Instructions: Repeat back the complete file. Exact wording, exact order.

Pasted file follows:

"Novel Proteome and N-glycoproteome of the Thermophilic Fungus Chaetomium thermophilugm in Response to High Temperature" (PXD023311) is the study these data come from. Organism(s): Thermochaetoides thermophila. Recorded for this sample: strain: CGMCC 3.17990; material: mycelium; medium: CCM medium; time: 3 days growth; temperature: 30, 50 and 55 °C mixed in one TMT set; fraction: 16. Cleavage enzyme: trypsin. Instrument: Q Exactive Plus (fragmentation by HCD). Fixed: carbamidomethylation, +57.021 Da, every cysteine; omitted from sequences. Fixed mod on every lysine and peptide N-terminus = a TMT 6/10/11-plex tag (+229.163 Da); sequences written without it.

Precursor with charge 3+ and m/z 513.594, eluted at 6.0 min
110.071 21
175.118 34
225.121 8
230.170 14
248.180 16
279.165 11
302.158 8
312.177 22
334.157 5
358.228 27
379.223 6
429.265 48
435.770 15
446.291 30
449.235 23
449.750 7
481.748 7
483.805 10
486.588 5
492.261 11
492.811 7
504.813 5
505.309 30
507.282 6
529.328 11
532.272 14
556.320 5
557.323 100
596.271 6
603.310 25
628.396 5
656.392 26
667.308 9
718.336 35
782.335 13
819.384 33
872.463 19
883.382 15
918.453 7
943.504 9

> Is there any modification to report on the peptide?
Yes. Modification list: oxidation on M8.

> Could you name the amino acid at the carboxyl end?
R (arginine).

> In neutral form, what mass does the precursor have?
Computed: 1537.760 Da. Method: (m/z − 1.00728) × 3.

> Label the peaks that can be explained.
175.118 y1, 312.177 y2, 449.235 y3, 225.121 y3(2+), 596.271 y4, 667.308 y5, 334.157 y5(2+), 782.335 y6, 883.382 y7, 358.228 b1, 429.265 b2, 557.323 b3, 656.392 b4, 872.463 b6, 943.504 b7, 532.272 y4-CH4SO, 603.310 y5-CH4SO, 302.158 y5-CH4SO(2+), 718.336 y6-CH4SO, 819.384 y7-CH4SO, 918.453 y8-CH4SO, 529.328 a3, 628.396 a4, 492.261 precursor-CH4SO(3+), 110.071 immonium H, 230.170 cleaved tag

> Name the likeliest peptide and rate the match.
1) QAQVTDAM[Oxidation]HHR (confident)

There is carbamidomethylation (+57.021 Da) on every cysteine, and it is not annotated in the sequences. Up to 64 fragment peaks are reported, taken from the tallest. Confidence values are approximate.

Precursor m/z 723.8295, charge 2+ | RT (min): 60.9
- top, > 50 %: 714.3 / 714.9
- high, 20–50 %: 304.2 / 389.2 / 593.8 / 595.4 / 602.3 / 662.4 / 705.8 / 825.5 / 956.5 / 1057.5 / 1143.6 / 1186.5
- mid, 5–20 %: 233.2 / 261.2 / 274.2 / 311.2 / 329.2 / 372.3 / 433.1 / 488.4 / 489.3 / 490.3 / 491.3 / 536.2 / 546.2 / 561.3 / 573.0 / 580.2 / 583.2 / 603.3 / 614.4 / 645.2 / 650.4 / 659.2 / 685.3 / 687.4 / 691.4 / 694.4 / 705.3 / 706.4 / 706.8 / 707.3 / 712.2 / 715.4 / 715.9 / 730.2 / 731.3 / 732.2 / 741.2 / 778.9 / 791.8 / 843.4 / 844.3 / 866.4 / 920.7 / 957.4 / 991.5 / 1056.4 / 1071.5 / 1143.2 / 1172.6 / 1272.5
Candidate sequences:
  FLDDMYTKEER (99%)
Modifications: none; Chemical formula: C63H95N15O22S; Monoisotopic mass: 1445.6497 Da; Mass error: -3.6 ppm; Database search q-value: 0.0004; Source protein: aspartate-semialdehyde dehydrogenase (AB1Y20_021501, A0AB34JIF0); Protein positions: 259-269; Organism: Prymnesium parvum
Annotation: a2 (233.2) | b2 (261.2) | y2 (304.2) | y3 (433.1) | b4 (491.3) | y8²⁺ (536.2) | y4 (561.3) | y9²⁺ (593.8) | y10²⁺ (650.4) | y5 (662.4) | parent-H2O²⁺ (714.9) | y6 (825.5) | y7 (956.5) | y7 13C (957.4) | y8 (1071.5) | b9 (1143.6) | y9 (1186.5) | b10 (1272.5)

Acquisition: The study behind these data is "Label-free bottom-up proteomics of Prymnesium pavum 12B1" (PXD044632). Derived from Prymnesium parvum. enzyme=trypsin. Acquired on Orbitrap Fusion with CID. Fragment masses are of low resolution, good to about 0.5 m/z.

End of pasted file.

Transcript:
"Novel Proteome and N-glycoproteome of the Thermophilic Fungus Chaetomium thermophilugm in Response to High Temperature" (PXD023311) is the study these data come from. Organism(s): Thermochaetoides thermophila. Recorded for this sample: strain: CGMCC 3.17990; material: mycelium; medium: CCM medium; time: 3 days growth; temperature: 30, 50 and 55 °C mixed in one TMT set; fraction: 16. Cleavage enzyme: trypsin. Instrument: Q Exactive Plus (fragmentation by HCD). Fixed: carbamidomethylation, +57.021 Da, every cysteine; omitted from sequences. Fixed mod on every lysine and peptide N-terminus = a TMT 6/10/11-plex tag (+229.163 Da); sequences written without it.

Precursor with charge 3+ and m/z 513.594, eluted at 6.0 min
110.071 21
175.118 34
225.121 8
230.170 14
248.180 16
279.165 11
302.158 8
312.177 22
334.157 5
358.228 27
379.223 6
429.265 48
435.770 15
446.291 30
449.235 23
449.750 7
481.748 7
483.805 10
486.588 5
492.261 11
492.811 7
504.813 5
505.309 30
507.282 6
529.328 11
532.272 14
556.320 5
557.323 100
596.271 6
603.310 25
628.396 5
656.392 26
667.308 9
718.336 35
782.335 13
819.384 33
872.463 19
883.382 15
918.453 7
943.504 9

> Is there any modification to report on the peptide?
Yes. Modification list: oxidation on M8.

> Could you name the amino acid at the carboxyl end?
R (arginine).

> In neutral form, what mass does the precursor have?
Computed: 1537.760 Da. Method: (m/z − 1.00728) × 3.

> Label the peaks that can be explained.
175.118 y1, 312.177 y2, 449.235 y3, 225.121 y3(2+), 596.271 y4, 667.308 y5, 334.157 y5(2+), 782.335 y6, 883.382 y7, 358.228 b1, 429.265 b2, 557.323 b3, 656.392 b4, 872.463 b6, 943.504 b7, 532.272 y4-CH4SO, 603.310 y5-CH4SO, 302.158 y5-CH4SO(2+), 718.336 y6-CH4SO, 819.384 y7-CH4SO, 918.453 y8-CH4SO, 529.328 a3, 628.396 a4, 492.261 precursor-CH4SO(3+), 110.071 immonium H, 230.170 cleaved tag

> Name the likeliest peptide and rate the match.
1) QAQVTDAM[Oxidation]HHR (confident)

There is carbamidomethylation (+57.021 Da) on every cysteine, and it is not annotated in the sequences. Up to 64 fragment peaks are reported, taken from the tallest. Confidence values are approximate.

Precursor m/z 723.8295, charge 2+ | RT (min): 60.9
- top, > 50 %: 714.3 / 714.9
- high, 20–50 %: 304.2 / 389.2 / 593.8 / 595.4 / 602.3 / 662.4 / 705.8 / 825.5 / 956.5 / 1057.5 / 1143.6 / 1186.5
- mid, 5–20 %: 233.2 / 261.2 / 274.2 / 311.2 / 329.2 / 372.3 / 433.1 / 488.4 / 489.3 / 490.3 / 491.3 / 536.2 / 546.2 / 561.3 / 573.0 / 580.2 / 583.2 / 603.3 / 614.4 / 645.2 / 650.4 / 659.2 / 685.3 / 687.4 / 691.4 / 694.4 / 705.3 / 706.4 / 706.8 / 707.3 / 712.2 / 715.4 / 715.9 / 730.2 / 731.3 / 732.2 / 741.2 / 778.9 / 791.8 / 843.4 / 844.3 / 866.4 / 920.7 / 957.4 / 991.5 / 1056.4 / 1071.5 / 1143.2 / 1172.6 / 1272.5
Candidate sequences:
  FLDDMYTKEER (99%)
Modifications: none; Chemical formula: C63H95N15O22S; Monoisotopic mass: 1445.6497 Da; Mass error: -3.6 ppm; Database search q-value: 0.0004; Source protein: aspartate-semialdehyde dehydrogenase (AB1Y20_021501, A0AB34JIF0); Protein positions: 259-269; Organism: Prymnesium parvum
Annotation: a2 (233.2) | b2 (261.2) | y2 (304.2) | y3 (433.1) | b4 (491.3) | y8²⁺ (536.2) | y4 (561.3) | y9²⁺ (593.8) | y10²⁺ (650.4) | y5 (662.4) | parent-H2O²⁺ (714.9) | y6 (825.5) | y7 (956.5) | y7 13C (957.4) | y8 (1071.5) | b9 (1143.6) | y9 (1186.5) | b10 (1272.5)

Acquisition: The study behind these data is "Label-free bottom-up proteomics of Prymnesium pavum 12B1" (PXD044632). Derived from Prymnesium parvum. enzyme=trypsin. Acquired on Orbitrap Fusion with CID. Fragment masses are of low resolution, good to about 0.5 m/z.